• but you can’t use a button to do both AEL and AFL concurrently as you can on the GH-1
    • and unlike the GH-1, you can’t dial in an exposure compensation whilst your finger is on half-press shutter to hold AEL
  • Panasonic GH-1 implementation:
    • this has the easiest to use functionality and by far the best implementation – its awesome!
    • just set C wrench menu item AF/AE Lock to AF/AE and set AF/AE Lock Hold to ON, then you use the AF/AE Lock button as a toggle to lock or unlock, and when unlocked, the half-press shutter button takes over as usual.
    • and, even better, you can rapidly change the exposure compensation using the front wheel AND see the exposure effect in the EVF AND see a live histogram in the EVF all without taking your eye from the camera – fantastic except, be careful you don’t accidentally change the exposure compensation as it is easy to do!
    • of the 3 cameras, the GH-1 is thus the only one you can lock both AF and AE and put the camera down waiting for the right moment, make changes to exposure compensation after locking, see the exposure effect and even better, automatically turn off the EVF while you are waiting, and the EVF will magically come back to life as soon as you put your eye up to it – another nice touch!
    • of course the dynamic range of the MFT and FT sensors is not as good as the larger sensor of the Canon 1DMIII so you have less exposure latitude and thus exposure accuracy is more important, but at least the GH-1 provides you with rapid feedback while you are taking the image – if the histogram is white and part of it is against the far right frame then you will be getting some blown highlights and you may wish to dial in exposure compensation – just brilliant!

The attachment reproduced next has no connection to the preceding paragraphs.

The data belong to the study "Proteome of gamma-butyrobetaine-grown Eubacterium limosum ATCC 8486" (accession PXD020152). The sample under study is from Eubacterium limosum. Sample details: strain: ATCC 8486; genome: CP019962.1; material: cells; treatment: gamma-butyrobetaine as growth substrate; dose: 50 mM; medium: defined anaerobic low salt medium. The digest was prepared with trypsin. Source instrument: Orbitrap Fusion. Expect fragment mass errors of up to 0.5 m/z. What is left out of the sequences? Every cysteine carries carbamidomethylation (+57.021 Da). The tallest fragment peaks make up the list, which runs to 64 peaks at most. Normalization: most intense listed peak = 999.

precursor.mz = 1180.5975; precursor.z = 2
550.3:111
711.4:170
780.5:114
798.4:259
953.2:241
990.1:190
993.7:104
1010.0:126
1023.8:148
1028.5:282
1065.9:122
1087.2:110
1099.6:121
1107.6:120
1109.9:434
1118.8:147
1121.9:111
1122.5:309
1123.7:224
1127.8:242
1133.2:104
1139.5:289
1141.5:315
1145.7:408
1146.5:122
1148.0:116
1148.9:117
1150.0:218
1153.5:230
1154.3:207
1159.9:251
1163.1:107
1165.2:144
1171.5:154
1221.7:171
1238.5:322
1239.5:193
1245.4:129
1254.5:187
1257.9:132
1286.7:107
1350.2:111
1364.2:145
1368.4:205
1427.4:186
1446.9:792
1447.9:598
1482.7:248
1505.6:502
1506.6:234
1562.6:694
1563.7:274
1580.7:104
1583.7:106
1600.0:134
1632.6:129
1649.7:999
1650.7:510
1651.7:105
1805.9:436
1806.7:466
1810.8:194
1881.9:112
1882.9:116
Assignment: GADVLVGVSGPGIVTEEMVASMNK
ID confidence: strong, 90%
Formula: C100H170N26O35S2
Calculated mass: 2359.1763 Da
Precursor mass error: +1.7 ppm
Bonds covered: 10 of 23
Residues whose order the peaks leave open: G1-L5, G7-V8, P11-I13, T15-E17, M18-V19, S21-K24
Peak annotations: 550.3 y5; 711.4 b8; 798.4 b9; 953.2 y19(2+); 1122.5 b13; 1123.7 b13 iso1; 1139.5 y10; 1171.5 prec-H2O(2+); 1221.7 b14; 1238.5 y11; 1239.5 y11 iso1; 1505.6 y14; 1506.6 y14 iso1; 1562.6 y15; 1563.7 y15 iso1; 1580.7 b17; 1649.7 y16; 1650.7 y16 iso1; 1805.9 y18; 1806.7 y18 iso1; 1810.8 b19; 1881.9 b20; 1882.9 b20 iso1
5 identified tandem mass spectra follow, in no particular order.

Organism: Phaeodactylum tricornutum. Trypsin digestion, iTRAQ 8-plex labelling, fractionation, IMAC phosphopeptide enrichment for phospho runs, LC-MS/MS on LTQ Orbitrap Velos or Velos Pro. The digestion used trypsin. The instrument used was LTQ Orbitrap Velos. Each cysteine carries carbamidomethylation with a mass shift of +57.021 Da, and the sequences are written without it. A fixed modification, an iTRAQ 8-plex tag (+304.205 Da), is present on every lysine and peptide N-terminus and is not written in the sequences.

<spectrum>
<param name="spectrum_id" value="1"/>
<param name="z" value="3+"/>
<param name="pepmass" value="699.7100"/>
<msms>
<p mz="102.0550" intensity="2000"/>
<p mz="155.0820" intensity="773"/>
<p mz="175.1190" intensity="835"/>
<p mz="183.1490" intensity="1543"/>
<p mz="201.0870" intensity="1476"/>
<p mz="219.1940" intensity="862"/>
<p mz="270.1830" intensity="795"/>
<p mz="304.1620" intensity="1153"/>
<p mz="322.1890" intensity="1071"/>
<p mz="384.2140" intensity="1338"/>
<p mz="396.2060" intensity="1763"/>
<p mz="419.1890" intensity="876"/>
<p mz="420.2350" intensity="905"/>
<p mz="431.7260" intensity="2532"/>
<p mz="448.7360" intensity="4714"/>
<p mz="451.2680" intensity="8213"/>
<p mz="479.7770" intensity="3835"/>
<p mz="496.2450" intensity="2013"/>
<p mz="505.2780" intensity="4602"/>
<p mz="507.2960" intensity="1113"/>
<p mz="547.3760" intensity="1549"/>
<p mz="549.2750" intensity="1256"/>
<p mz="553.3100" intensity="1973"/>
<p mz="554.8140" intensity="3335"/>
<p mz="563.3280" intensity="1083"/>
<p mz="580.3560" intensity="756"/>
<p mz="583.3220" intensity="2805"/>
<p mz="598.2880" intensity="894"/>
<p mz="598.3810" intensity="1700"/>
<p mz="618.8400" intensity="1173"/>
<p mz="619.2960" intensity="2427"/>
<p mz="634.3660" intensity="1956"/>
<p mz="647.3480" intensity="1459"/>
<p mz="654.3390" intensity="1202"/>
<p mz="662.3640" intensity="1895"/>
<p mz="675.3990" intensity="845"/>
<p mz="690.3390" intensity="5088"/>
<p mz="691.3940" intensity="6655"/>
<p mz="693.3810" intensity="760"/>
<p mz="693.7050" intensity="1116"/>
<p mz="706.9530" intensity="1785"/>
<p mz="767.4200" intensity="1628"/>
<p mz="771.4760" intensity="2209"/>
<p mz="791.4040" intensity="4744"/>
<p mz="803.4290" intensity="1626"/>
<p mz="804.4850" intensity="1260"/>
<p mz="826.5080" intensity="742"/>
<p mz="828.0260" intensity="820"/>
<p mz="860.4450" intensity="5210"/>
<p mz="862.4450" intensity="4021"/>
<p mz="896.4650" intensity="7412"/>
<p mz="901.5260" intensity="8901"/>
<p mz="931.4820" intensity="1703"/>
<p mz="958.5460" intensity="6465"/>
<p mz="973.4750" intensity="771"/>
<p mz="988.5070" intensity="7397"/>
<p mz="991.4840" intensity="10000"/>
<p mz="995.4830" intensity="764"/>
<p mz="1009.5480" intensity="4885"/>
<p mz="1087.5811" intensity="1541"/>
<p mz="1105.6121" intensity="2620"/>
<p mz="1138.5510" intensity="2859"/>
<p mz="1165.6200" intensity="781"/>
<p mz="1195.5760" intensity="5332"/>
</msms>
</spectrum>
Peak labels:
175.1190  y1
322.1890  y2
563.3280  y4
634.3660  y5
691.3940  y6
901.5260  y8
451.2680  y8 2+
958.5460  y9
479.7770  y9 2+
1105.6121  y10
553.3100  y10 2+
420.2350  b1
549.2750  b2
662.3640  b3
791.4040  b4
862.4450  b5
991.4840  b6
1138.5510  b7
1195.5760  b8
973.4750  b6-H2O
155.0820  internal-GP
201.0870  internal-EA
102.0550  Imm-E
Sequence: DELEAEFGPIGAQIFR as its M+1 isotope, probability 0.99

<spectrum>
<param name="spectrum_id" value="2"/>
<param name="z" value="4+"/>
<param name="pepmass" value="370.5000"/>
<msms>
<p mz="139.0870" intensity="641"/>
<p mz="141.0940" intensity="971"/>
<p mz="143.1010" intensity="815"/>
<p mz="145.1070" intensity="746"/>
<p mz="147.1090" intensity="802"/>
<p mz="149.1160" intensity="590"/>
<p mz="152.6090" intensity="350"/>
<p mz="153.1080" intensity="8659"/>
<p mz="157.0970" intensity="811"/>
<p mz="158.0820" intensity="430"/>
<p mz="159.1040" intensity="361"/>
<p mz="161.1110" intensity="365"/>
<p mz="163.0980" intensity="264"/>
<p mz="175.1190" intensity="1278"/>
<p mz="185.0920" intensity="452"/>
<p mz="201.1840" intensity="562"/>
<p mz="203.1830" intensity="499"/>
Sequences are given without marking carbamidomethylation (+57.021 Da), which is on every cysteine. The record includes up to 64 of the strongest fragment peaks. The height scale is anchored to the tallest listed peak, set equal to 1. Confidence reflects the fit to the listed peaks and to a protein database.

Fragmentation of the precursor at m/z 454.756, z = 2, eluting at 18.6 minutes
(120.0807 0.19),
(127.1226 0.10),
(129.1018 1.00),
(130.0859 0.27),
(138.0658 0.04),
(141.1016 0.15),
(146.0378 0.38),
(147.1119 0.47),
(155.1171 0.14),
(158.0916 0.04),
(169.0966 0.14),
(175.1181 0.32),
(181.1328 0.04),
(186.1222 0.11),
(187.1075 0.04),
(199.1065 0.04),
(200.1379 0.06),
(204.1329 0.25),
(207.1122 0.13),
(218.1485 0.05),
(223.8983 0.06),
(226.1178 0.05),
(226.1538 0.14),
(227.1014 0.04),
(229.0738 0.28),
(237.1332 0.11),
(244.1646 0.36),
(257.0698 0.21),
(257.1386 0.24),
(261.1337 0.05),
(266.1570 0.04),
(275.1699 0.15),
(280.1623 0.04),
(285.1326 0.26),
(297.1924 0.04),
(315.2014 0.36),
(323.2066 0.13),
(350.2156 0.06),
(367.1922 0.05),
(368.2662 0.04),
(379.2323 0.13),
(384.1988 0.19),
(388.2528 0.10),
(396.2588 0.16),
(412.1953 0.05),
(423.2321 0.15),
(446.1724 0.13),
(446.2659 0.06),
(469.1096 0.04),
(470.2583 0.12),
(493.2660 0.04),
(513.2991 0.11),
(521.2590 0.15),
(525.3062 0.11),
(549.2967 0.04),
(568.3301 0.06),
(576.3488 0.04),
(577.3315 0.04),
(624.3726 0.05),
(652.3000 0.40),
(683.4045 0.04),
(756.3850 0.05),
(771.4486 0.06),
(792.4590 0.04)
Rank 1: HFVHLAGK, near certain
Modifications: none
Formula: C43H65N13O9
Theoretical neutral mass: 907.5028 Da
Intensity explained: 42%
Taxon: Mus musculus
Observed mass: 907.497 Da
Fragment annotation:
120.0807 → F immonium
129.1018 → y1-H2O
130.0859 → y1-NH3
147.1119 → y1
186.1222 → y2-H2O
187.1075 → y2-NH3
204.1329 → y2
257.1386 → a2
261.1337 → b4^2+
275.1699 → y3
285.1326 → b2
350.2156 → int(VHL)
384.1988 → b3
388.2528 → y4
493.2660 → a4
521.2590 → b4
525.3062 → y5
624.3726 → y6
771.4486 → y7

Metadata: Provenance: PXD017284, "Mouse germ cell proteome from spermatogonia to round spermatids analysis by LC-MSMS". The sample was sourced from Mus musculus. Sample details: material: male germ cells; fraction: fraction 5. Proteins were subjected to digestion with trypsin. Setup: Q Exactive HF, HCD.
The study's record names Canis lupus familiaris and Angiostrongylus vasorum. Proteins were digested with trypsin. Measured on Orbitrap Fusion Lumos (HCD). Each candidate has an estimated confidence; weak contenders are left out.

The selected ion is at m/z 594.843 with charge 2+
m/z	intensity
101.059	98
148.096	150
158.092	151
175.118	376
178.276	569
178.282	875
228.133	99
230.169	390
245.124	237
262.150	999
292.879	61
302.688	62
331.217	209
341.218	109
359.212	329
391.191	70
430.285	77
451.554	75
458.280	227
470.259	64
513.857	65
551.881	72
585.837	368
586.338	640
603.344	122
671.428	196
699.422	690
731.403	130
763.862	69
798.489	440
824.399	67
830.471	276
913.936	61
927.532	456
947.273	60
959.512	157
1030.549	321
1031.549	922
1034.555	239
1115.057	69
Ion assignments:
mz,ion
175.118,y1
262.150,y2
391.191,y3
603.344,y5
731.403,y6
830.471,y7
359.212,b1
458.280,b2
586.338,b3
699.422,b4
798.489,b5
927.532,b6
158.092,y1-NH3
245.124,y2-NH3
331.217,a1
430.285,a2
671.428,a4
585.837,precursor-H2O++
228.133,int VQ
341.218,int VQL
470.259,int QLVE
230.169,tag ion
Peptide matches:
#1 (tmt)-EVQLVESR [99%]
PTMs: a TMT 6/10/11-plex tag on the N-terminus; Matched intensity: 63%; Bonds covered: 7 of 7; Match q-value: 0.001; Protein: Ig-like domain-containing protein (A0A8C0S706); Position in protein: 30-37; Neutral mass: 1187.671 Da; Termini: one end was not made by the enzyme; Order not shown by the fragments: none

• it also has object focus tracking mode which can be really handy – just half-press shutter with the centre AF markers over the desired subject until AF is achieved, then you can recompose or move in or out from the subject and the GH-1 will re-acquire AF for that subject no matter where in the frame it is, as long as it still matches the initial pattern and is not moving too much. If this is not suitable you just press AFL button to lock a focus and exposure. Very cool indeed.
    • the evaluative metering mode of the GH-1 when not in face recognition or object tracking mode does seem very much centre-weighted so you may need to compensate for this, luckily compensation is simple to do
    • and that’s not all, if you decide to manually focus such as with tilt shift lenses, the MF assist of the Micro Four Thirds cameras (and the GH-1 with its EVF in particular), give the fastest, most accurate manual focus available courtesy of the fact they do not have to put a mirror up to enter live view to do so
    • the GH-1 though is not without its own faults being quirky at times and having a x-sync of only 1/160th sec without ability to over-ride the shutter speed to force 1/300th sec with flash, an AF system not optimised for birds in flight, lack of in-built IS, but the general AF and exposure system implementation is certainly not one of its faults and is fun to use.

The other solution is to turn off the Evaluative or Matrix Metering mode and resort to manual metering – perhaps by putting meter mode into spot meter and exposure mode to manual then adjusting your exposure manually according to the spot meter on your subject prior to recomposing. This gives you the best control but again does not allow for changes in ambient light.

Perhaps this also gives some insights into the variable results one gets with TTL flash and why many pros resort to manual flash exposure for more consistent results.

see also: